The addition of a ‘bell boy’ to help us with our luggage was a nice additional touch. Two of my girlfriends stayed at the new Avery Inn Next Door (also owned by John and Amanda) which was absolutely gorgeous and spacious. John and Amanda were flexible enough that they welcomed my friends from Avery Inn to join us at Avery House for breakfast even though Inn residents are not supposed to have breakfast provided. My friends paid a small fee of $15 each to cover breakfast, but they were very happy campers!

Unlike most Canadians, I’m not a pet person and it’s always my concern that bed-and-breakfast owners allow dogs and cats to roam about their property. Although John and Amanda have two dogs, they are so well-behaved and kept far away from guests that one could hardly hear or see them.

Both John and Amanda are very knowledgeable about the Stratford Festival playbillI and offered advice and comments on which performances to see while we were there. I would highly recommend this B&B to anybody who is looking to have a short stay in Stratford to see a show and enjoy some tranquillity.

In addition to sterling performances, Stratford now offers a variety of world-class accommodations and culinary experiences as well!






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Journalists Indulge In Celebrity Narcissism


Everywhere you turn, people are telling you that traditional TV news reports with anchors have been gradually fading away because nobody watches TV news anymore. In a highly digitized world, more and more people, particularly the millennials, have been cutting their cords and turning to the internet and social media as their sources of daily news. We boomers might be staunch supporters of TV news still, but even we have our doubts.

First and foremost, can we trust journalists anymore? I, for one, have begun to lose faith in them. Journalists are supposed to report the truth, analyse issues objectively and serve as watchdogs on government and businesses, enabling us to make informed decisions on the issues of our time.  But in the past 12 months, scandal after scandal has occurred in both the U.S. and Canadian news landscapes and we’ve suddenly come to realize that journalists have become celebrities in their own rights and, like celebrities, they have indulged in their own narcissism. In fact, they have become so narcissistic that they can no longer tell the difference between right and wrong, truth and falsehoods, and they no longer have the professional ethics to be the watchdogs on anything!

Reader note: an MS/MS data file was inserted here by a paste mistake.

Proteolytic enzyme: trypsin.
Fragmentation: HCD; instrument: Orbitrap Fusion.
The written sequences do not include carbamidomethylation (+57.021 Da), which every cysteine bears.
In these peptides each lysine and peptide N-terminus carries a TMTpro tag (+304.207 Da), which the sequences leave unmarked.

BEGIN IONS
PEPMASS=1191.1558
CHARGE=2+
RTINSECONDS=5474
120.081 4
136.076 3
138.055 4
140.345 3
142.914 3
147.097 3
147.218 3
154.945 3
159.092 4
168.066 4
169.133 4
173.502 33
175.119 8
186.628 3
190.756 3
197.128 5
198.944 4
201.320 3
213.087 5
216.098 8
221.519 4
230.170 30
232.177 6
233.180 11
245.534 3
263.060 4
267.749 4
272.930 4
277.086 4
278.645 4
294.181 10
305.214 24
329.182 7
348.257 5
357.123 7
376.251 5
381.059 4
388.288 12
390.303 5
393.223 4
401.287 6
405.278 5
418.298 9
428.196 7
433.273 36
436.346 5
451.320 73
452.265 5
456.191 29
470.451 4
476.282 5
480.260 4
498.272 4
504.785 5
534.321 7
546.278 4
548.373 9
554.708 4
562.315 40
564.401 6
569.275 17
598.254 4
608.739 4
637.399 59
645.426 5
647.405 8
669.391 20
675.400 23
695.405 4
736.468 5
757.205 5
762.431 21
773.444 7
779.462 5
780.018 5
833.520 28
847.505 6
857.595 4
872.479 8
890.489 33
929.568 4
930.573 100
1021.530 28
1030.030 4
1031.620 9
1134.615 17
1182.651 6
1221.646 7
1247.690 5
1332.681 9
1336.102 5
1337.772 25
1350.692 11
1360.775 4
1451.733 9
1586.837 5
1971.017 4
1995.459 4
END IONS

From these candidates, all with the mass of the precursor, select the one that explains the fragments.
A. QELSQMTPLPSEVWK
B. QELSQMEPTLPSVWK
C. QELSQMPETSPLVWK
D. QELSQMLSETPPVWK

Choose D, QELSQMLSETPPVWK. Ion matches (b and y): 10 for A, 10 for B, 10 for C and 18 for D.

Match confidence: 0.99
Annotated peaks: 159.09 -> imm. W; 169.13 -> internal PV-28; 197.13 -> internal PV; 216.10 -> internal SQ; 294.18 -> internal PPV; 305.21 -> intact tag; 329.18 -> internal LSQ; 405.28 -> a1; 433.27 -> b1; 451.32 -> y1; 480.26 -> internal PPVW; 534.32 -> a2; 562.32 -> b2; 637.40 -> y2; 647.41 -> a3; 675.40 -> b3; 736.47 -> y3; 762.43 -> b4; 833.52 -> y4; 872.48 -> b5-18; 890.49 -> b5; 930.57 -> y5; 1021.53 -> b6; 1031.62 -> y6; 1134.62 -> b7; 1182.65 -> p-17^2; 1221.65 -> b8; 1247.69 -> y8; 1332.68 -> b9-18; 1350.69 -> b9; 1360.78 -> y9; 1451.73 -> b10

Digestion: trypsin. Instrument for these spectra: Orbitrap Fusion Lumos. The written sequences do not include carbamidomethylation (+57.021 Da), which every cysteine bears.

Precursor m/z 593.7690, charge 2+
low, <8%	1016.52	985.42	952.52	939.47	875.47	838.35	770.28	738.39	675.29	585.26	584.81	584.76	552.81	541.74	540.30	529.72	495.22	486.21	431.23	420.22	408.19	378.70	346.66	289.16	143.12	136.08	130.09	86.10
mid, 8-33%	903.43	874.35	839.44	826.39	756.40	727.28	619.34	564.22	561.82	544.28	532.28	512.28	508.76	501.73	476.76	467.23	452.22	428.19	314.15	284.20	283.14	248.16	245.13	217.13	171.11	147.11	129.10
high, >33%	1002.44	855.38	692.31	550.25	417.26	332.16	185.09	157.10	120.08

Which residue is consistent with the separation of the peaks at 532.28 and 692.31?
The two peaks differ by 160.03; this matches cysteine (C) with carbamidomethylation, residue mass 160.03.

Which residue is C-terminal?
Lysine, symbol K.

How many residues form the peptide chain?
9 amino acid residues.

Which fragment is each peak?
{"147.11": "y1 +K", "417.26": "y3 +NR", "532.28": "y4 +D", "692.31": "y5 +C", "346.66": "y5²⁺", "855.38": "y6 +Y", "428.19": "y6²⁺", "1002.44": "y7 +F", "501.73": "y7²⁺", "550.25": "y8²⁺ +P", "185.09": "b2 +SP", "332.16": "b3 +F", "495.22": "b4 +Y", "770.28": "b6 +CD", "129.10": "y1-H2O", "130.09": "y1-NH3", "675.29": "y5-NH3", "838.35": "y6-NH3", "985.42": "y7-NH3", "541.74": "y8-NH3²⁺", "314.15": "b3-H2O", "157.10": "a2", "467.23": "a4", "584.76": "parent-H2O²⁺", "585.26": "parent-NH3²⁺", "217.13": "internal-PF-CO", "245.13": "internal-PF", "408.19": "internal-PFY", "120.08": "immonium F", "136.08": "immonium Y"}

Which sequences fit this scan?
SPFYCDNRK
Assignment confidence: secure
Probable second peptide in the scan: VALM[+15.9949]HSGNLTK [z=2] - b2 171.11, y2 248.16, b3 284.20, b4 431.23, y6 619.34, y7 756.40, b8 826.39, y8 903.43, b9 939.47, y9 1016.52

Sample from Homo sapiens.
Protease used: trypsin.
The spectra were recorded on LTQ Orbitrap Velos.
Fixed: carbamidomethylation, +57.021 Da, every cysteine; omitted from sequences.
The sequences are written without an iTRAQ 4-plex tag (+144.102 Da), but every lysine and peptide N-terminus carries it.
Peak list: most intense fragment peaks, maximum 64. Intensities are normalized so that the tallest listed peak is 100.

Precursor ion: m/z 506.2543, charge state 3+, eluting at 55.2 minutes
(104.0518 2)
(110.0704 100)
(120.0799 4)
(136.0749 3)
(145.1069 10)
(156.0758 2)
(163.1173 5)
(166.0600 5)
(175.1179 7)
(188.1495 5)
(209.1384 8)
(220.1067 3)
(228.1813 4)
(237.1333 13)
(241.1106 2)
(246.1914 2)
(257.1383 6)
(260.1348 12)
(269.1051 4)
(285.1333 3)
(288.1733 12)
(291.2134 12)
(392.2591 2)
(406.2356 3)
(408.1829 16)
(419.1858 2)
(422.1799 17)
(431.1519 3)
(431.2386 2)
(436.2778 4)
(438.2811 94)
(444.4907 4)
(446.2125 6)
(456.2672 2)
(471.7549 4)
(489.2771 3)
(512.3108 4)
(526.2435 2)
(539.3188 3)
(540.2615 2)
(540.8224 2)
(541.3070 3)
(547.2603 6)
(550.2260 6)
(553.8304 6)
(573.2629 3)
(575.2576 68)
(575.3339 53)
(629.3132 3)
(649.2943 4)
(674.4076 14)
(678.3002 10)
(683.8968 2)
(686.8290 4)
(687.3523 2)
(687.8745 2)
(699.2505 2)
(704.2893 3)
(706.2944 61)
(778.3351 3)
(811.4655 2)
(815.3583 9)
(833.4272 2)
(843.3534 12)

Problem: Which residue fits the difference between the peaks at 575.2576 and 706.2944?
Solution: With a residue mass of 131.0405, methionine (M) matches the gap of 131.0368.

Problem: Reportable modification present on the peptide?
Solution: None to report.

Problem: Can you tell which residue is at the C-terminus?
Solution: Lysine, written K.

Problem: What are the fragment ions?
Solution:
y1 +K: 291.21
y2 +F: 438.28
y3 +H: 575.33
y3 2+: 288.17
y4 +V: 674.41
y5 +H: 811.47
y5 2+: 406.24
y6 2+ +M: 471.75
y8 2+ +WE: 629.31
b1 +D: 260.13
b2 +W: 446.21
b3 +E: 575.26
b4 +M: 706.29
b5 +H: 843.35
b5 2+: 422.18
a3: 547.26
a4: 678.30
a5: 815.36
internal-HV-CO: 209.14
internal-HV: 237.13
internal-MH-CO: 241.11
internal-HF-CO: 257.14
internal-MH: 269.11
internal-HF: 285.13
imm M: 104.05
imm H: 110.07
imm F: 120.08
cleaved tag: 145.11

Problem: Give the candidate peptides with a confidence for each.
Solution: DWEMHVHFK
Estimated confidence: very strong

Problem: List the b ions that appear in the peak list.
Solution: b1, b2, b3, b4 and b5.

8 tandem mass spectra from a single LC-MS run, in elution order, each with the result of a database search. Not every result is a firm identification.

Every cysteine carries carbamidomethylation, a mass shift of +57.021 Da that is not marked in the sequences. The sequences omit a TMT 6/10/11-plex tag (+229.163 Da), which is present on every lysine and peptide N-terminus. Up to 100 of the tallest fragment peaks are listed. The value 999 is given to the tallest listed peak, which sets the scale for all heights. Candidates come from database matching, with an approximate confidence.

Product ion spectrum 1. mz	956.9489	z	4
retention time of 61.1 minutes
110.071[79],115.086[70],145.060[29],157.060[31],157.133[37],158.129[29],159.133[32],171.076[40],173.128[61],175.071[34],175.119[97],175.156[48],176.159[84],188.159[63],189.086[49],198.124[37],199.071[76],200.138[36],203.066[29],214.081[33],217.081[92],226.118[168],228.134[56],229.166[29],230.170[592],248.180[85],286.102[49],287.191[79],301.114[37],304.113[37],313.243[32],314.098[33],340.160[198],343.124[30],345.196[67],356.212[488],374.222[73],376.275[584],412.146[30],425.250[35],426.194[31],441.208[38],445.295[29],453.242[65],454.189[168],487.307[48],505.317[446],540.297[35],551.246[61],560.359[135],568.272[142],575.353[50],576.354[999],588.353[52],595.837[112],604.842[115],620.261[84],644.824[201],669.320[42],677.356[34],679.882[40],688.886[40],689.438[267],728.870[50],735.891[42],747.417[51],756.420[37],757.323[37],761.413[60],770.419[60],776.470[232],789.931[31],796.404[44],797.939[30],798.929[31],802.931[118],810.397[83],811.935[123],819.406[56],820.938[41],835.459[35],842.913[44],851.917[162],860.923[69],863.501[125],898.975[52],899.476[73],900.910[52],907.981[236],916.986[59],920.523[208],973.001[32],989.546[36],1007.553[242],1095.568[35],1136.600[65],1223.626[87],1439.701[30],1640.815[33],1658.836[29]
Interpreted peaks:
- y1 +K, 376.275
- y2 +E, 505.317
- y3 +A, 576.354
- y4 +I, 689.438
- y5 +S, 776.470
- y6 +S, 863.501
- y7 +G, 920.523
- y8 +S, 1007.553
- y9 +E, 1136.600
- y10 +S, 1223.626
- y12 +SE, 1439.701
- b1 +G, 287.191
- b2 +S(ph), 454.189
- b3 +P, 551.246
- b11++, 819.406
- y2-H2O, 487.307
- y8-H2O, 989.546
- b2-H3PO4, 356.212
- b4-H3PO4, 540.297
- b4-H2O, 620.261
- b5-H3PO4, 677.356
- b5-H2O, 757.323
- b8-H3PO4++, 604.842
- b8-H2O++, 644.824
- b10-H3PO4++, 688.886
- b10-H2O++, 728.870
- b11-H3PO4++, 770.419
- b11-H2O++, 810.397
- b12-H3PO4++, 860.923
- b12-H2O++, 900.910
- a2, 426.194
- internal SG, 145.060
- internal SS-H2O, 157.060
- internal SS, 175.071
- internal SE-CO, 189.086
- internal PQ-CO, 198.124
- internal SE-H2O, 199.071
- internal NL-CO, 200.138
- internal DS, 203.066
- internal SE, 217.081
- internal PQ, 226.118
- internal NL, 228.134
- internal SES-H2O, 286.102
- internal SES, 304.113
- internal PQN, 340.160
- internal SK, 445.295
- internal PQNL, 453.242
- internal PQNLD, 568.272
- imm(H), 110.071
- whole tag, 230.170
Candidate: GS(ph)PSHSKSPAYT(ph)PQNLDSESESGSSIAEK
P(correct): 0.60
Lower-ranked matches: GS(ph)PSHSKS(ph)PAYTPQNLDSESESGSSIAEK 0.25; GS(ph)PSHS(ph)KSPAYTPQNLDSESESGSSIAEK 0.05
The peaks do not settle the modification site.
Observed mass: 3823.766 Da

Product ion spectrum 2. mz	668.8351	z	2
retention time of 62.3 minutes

And these scandals evolved around journalists who were very successful in their own rights – NBC‘s Brian Williams, ABC‘s George Stephanopoulos, Fox News‘s Bill O’Reilly, CBC‘s Jian Ghomeshi, Amanda Lang, Evan Solomon and Global TV‘s Leslie Roberts. These were seven of the most successful and most trusted TV/radio broadcasters of our times who were fired or suspended and fell from the apex of their prime career to eternal shame and embarrassment, if not oblivion.

Let’s try not to further discuss Ghomeshi for now, because his criminal charges are now being played out in courts and we cannot assume that all journalists are potential sexual deviants like this one-time radio host.

Ten-year news veteran Brian Williams of NBC made a number of inaccurate statements about his own role and experiences while covering events in the field. Just before he fell from power as a result of his false embellishments of his role in covering an Irag war story, Williams was the most trusted nightly news anchor in America. After suspending him for six months, NBC has recently demoted him to cable by reassigning him to breaking news coverage at NBCUniversal‘s cable news outfit, MSNBC, beginning August.